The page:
In our last article we explored the impact that lack of forgiveness might have on our hearts, our minds, and our bodies. In this one we are going to focus our emotional microscope on the possible consequences of using FEAR to guide our recovery from significant emotional loss.
Retained FEAR is cumulative and cumulatively negative. If the griever does not feel safe enough to communicate about their fears, then the fears themselves appear to be real and begin to define and limit the griever. In a play on that old phrase, "you are what you eat" and "you create what you fear."
Fear is one of the most normal emotional responses to loss. The fear of the unknown, the fear of the unfamiliar, and the fear of adapting to a dramatic change in all of our familiar habits, behaviors, and feelings.
Fear is one of the most common emotional responses to loss. For example, when a spouse dies: How can I go on without them? Or, after a divorce: Where will I find another mate as wonderful, as beautiful?
Those fears are normal and natural responses to the end of long-term relationships. If acknowledged and allowed, those fears and the thoughts and feelings they generate, can be completed and diminish without serious aftermath. As we learn to acknowledge and complete our relationship to our fear, we can then move on to the more important task of grieving and completing the relationship that ended or changed.
But, if we have been socialized to believe fear is unnatural or bad, then we tend to bury our fears to avoid feeling judged by our fellows who seem to want us to feel better very quickly after a loss.
There is also danger that we may have been socialized to express fear indirectly as anger. While there is often some unexpressed anger attached to incomplete relationships, we usually discover that it accounts for a very small percentage of unresolved grief. It is also important not to confuse Elisabeth Kubler-Ross's "stages of dying," which includes anger, with the totally unique responses that follow a loss.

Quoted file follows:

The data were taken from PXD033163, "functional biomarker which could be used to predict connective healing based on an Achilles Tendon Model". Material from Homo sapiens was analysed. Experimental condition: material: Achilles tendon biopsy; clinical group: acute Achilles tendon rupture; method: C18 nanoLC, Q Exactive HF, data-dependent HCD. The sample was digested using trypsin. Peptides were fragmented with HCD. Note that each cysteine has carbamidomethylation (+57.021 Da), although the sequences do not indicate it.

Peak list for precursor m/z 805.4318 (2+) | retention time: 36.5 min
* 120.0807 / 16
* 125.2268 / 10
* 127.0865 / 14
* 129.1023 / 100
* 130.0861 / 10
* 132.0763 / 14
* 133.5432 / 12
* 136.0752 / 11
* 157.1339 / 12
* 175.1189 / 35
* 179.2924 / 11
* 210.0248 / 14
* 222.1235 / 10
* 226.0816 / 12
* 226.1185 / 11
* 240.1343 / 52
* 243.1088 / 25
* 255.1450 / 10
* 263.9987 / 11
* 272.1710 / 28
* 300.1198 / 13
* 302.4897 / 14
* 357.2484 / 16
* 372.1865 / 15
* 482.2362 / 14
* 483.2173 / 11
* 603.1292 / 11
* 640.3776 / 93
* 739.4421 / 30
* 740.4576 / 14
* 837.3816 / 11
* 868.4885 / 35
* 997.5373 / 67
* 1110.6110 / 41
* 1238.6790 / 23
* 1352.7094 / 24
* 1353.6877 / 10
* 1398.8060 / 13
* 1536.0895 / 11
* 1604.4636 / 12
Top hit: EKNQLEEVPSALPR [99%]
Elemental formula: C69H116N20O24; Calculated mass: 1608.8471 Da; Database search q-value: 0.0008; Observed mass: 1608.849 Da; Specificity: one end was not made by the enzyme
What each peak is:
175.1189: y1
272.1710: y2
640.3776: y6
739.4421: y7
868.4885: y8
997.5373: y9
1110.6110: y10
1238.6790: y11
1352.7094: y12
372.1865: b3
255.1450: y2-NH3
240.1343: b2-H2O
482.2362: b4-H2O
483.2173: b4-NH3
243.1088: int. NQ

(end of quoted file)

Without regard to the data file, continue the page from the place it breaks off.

An even larger danger looms when we develop relationships with and loyalties to our fears. We believe them as if they were real. We defend them with our lives, and to some extent, it is, indeed, our lives that we are gambling with. As we develop a fierce relationship with our fears, we lose sight of our original objective, which was to grieve and complete the relationship that has ended or changed. It is as if we have shifted all of our energy to the fear so we do not have to deal with the painful emotions caused by the loss.
Reminders of loved ones who have died, or relationships that have ended will often take us on a rocket ride to the PAST, where we are liable to dig up a little regret. After thinking about that regret for a while, we might rocket out to the FUTURE, where we will generate some worry or FEAR. The point is that those fears we generate, while they feel totally real, are often the result of some out-of-the-moment adventures. It may be helpful to remember this little phrase: "My feelings are real, but they do not necessarily represent current reality."
While FEAR is often the emotional response to loss, in our society, ISOLATION is frequently the behavioral reaction to the fear. If isolation is the problem, then participation is a major part of the solution. Fight your way through the fear so that you will not isolate further. Recovery from significant emotional loss is not achieved alone.
If you found this article helpful information, you can all read the other two articles in this series: